Varazad Melikian (“Vic") m 1959

 

Former Consultant Physician, Dudley Road (City) Hospital, Birmingham (b 24 February 1931, q London 1959,MB ChB; FRCP, FRCPE) d 16 November 2006)

 

Vic Melikian was born to into an Armenian family in Abadan, Iran where his father was an engineer for the Anglo-Iranian oil company. Following schooling in Abadan where he excelled in sport especially swimming, Vic was sent to England to train as doctor. After medical school at University College Hospital where he enjoyed rugby and gained a prize in surgery, he did his house jobs at Nottingham General Hospital and then moved on to SHO and registrar posts in Nottingham and at Sheffield Royal Infirmary. During this time he gained a huge clinical experience in general medicine, gastroenterology and clinical haematology.

 

In 1969, he moved to Birmingham where he was to spend the rest of his life. He was appointed senior registrar in medicine and spent time at Dudley Road (now City) Hospital working for Dr Alex Paton and at the General Hospital working for Dr Trevor Cooke.

 

Vic’s charm coupled with his clinical acumen and hard work won over these distinguished physicians who were well known for demanding the highest standards in their junior staff and for not tolerating the second rate.

 

Vic was appointed Consultant Physician to Dudley Road Hospital in 1972, specialising in gastroenterology and clinical haematology, as well as performing general medical duties. As a result he had a huge work load which would not be allowed in today’s job plans. Although he thoroughly enjoyed the challenges of clinical haematology, it was realised that the work load was unreasonable and after ten years he concentrated on gastroenterology.

 

In collaboration with Alex Paton and surgical colleagues especially Professor Peter Bevan, Vic developed gastroenterology services at Dudley Road hospital and set up the endoscopy unit. Despite his interest in specialist medicine, Vic was always interested in medicine in its broadest sense. He was a superb physician and remained committed to the general medical take and the whole variety of patients that could be admitted. He felt that any specialist physician worth his salt should have a good grounding in general medicine.

 

He regarded the acute take as a marvellous teaching opportunity for students and junior doctors. He was proud of the fact that consultant physicians at Dudley Road Hospital always did post take ward rounds, long before the practice became expected everywhere.

 

Vic was a larger than life character who had tremendous enthusiasm for medicine which he was able to transmit not only to students and doctors but also to fellow hospital professionals, to other hospital staff and to patients. He was very popular with patients for whom nothing was too much trouble.

 

He was very much the good Samaritan who would go out of his way to help patients or colleagues. He was fondly remembered by patients who continued to ask about him long after he retired in 1996. But it was on medical students and junior doctors that Vic made the greatest impression. Vic was a great supporter of Birmingham Medical School and a tireless worker on behalf of generations on Birmingham medical students and junior doctors for whom he was an enthusiastic and effective teacher as well as a source of inspiration. Junior posts on his firm were always highly sought after. Once a junior doctor had worked for him and had made the grade, Vic was fiercely loyal to and protective of that doctor for the rest of their career.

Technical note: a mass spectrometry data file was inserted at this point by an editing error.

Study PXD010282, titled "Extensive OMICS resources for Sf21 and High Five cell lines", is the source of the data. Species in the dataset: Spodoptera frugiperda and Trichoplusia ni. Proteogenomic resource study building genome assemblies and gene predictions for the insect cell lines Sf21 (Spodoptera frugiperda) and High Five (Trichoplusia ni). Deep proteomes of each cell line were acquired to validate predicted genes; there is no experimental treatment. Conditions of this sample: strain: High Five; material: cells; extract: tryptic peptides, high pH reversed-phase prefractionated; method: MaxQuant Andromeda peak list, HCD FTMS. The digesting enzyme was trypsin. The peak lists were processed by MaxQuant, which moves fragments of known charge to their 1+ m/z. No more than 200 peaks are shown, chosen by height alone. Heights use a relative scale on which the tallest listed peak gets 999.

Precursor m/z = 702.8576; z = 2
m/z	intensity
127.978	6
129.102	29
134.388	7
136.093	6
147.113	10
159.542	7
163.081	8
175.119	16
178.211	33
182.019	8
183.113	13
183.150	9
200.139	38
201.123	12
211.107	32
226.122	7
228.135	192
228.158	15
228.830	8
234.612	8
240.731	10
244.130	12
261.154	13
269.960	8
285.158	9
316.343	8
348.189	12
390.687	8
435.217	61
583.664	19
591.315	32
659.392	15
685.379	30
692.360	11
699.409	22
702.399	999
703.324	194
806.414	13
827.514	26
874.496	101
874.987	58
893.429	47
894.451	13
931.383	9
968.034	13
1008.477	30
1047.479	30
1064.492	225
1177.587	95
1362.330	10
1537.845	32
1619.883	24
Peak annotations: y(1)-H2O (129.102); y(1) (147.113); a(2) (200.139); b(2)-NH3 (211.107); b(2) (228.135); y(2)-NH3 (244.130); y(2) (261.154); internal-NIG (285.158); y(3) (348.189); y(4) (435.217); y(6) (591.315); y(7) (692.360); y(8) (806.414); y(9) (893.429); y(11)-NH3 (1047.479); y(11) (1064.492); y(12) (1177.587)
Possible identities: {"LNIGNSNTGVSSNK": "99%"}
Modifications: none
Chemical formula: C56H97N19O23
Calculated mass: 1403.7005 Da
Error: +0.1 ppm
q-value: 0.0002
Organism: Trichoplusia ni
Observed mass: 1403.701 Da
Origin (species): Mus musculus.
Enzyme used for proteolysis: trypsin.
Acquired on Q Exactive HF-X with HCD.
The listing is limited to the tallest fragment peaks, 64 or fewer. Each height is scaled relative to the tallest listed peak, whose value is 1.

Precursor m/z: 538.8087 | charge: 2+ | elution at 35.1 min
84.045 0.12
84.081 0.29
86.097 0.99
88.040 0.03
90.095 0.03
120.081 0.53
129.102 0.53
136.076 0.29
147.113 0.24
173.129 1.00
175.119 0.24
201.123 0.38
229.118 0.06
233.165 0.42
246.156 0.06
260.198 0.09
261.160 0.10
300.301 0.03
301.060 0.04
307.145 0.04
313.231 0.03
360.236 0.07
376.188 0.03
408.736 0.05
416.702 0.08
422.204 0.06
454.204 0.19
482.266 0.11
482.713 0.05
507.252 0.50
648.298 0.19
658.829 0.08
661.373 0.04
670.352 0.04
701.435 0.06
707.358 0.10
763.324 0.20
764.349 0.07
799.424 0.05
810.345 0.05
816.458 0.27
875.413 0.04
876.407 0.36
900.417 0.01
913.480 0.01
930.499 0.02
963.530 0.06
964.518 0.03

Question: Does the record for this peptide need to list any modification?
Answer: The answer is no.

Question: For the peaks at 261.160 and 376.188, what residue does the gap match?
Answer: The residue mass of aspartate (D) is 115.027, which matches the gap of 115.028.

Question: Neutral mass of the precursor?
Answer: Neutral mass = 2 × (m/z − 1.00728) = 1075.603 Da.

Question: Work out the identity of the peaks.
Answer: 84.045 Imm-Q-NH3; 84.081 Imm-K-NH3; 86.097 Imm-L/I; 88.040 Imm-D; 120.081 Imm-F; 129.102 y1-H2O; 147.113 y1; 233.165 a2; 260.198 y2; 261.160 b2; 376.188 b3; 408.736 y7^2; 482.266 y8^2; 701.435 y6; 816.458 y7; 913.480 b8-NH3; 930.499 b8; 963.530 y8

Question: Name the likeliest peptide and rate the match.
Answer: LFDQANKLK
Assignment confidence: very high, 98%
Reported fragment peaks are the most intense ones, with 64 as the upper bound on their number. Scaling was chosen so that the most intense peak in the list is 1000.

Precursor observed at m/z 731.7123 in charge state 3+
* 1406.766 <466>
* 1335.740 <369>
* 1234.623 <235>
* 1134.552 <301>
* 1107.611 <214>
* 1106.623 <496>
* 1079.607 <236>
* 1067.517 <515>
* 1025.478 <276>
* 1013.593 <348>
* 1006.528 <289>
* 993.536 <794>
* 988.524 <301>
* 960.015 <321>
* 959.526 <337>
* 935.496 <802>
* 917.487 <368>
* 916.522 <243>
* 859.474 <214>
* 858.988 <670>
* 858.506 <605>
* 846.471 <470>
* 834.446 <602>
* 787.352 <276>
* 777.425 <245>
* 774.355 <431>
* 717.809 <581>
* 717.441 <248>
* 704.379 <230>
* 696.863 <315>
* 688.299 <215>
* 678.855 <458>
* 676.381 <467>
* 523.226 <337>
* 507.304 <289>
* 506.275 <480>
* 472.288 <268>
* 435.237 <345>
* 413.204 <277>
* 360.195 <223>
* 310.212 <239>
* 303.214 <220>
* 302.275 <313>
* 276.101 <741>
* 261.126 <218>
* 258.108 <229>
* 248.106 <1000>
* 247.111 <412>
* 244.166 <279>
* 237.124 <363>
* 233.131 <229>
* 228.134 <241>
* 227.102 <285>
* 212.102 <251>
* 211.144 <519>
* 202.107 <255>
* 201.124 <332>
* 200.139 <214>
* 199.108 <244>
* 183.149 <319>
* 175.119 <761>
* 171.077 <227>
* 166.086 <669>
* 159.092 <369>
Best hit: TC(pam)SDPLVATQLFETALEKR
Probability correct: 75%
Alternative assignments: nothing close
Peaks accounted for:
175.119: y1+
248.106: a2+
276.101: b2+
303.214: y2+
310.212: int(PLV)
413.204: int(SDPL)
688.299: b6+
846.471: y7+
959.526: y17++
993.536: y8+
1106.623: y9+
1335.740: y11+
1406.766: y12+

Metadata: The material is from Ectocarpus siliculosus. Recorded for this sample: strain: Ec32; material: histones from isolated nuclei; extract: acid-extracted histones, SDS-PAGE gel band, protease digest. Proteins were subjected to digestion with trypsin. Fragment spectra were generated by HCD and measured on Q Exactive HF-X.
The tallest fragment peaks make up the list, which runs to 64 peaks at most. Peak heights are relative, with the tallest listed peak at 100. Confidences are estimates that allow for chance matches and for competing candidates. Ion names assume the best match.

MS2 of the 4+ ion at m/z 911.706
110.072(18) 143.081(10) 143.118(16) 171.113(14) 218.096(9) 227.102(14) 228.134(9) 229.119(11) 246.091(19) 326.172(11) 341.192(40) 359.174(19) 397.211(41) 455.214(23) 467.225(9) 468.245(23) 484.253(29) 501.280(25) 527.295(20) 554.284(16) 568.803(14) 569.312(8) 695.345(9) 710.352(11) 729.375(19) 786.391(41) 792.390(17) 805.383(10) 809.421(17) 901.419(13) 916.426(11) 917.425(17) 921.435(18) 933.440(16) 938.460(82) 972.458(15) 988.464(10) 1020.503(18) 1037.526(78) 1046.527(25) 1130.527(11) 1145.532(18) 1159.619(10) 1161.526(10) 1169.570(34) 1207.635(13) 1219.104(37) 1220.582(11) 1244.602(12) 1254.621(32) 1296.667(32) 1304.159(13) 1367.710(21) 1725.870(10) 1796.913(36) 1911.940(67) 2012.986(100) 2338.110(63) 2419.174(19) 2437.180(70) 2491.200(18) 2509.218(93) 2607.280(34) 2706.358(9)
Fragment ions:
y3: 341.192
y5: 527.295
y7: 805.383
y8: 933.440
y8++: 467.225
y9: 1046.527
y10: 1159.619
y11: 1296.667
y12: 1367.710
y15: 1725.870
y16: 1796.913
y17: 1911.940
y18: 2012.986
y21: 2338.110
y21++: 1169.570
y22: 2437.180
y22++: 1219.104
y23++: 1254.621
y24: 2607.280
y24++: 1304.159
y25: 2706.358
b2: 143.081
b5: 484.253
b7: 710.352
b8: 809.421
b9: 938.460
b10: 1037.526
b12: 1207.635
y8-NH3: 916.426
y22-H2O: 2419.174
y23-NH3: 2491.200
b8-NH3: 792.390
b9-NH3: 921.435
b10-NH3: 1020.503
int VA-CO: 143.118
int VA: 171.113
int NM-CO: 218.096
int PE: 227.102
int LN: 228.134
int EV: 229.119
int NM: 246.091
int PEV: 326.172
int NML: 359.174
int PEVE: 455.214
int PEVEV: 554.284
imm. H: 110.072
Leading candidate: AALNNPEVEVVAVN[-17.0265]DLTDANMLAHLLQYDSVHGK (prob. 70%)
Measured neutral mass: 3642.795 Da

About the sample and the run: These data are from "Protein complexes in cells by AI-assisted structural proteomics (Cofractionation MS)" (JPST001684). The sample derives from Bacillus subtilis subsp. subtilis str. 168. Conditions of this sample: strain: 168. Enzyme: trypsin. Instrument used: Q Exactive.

Vic was held in high regard by his colleagues in the West Midlands region, who elected him President of the West Midlands Physicians Association, President of the Midlands Gastroenterological Society and Regional Advisor for the Royal College

of Physicians. He was a great supporter of the College and encouraged young physicians to get involved in its activities. He was heavily involved with the MRCP examination as examiner, exam host and organizer of courses for the exam.

 

Vic had an interest in and fascination for medicine which lasted until his death, but he had other interests: classical music, opera, walking and politics. However his other major enthusiasm was for his family. He was proud of his Armenian roots and he was delighted to be able to visit Armenia for the first time in 2001.

 

He is survived by his wife, Florence (née Wilkinson), an anaesthetist who he met in Nottingham and whom he married in 1970, a daughter (an anaesthetic trainee with MRCP{UK}), a son and three grandchildren. Vic had a passion for life so it was tragic that his last years were blighted by the malignant disease that finally killed him. Many thought that against all the odds, Vic would beat his illness because he had such a determination to get better. Sadly, it was not to be.

 

 

Brian Cooper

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